* Older workers typically suffer from chronic health conditions and have multiple health risks. The chronic conditions most common among older age groups often require more care, are more disabling, and are more difficult and costly to treat than the chronic conditions that are more common in younger age groups.7
In addition to these trends, the percentage of women in the workforce is increasing, and today, women comprise 46.8% of the workforce.8 The distribution of nonfatal occupational injuries by sex varies by occupational sector. “In 2007, females accounted for 68.4 percent of injuries occurring in management, professional, and related occupations, while making up 51.2 percent of the workforce in that sector. Similarly, females represented 56.4 percent of the service workforce, but accounted for 61.1 percent of injuries in that sector.”9
As the nation grapples with these trends, employers more and more have begun to understand that as the health risks of the US population increase, the disease burden on the workforce moves in parallel, and they recognize that this formula does not bode well for the economic health of their companies.
Research has shown that common chronic conditions, such as cancer, heart disease, and diabetes, are driving up total health-related costs in the workplace.10–12 Other health conditions among workers—ranging from musculoskeletal/pain and depression to obesity—are adding to those costs.13,14
In addition to a steadily rising medical and pharmaceutical cost burden, employers are now also seeing evidence of significant productivity–cost impacts related to poor health. Research is beginning to show a much greater connection between employee health and productivity in the workplace than was ever realized in the past.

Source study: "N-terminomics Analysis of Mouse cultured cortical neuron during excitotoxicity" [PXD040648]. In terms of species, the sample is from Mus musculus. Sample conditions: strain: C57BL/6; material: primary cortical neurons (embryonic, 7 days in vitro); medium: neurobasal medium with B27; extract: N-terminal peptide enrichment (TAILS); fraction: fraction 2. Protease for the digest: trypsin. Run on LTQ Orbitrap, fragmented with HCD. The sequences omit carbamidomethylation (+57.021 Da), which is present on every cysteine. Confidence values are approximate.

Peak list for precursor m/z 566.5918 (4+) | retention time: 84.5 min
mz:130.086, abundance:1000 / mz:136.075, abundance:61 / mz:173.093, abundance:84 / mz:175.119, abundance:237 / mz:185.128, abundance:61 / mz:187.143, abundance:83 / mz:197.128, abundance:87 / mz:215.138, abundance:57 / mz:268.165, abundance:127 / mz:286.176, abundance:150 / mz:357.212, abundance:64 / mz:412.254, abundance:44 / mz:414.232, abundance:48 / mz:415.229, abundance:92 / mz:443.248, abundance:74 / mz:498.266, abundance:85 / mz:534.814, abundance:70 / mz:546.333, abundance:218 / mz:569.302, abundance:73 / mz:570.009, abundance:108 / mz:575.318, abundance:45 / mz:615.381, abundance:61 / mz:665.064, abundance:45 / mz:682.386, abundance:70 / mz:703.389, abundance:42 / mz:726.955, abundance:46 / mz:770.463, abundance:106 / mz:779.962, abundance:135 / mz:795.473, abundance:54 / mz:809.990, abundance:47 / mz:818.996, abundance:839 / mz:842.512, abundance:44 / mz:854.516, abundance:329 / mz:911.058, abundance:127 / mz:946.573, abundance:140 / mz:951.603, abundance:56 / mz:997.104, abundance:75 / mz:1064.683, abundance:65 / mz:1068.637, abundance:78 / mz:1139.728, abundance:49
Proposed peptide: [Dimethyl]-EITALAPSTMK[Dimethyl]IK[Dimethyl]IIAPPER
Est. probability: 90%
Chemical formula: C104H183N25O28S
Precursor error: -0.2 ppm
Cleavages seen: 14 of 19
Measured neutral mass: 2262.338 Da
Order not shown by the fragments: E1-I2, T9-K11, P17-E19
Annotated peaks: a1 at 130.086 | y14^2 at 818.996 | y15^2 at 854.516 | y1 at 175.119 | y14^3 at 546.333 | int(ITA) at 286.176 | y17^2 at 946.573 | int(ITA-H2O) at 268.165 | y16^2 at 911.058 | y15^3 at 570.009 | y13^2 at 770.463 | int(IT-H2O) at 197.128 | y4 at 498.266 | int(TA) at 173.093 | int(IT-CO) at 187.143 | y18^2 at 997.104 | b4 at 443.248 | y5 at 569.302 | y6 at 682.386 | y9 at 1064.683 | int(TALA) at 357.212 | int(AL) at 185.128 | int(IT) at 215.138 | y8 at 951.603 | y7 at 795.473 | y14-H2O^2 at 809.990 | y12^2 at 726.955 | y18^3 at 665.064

For example, studies have shown that on average for every one dollar spent on worker medical/pharmacy costs, employers absorb two to three dollars of health-related productivity costs.15 These costs are manifested largely in the form of presenteeism (a condition in which employees are on the job but not fully productive), absence, and disability. Compounding these issues for employers is the impact of safety issues and health-related environmental-hazard costs.
Statistics show that work-related accidents and injuries exert an enormous toll on employers. Accidents, overexertion, or injuries caused by excessive lifting, carrying, or pushing, adds significantly to employer costs–with an annual impact in the billions of dollars. The National Safety Council (NSC) has estimated that on-the-job injuries cost the United States more than $130 billion annually.16 Included in this figure are wage and productivity losses of $68 billion, medical costs of $24 billion, and administrative costs of $22 billion.
In addition to these safety- and hazard-related injury costs, the effort of administering to the needs of injured workers is also extremely costly.17 The NSC estimates that employers spend well more than $10 billion in time lost for employees who were not injured but involved in the reporting and investigation of injuries.16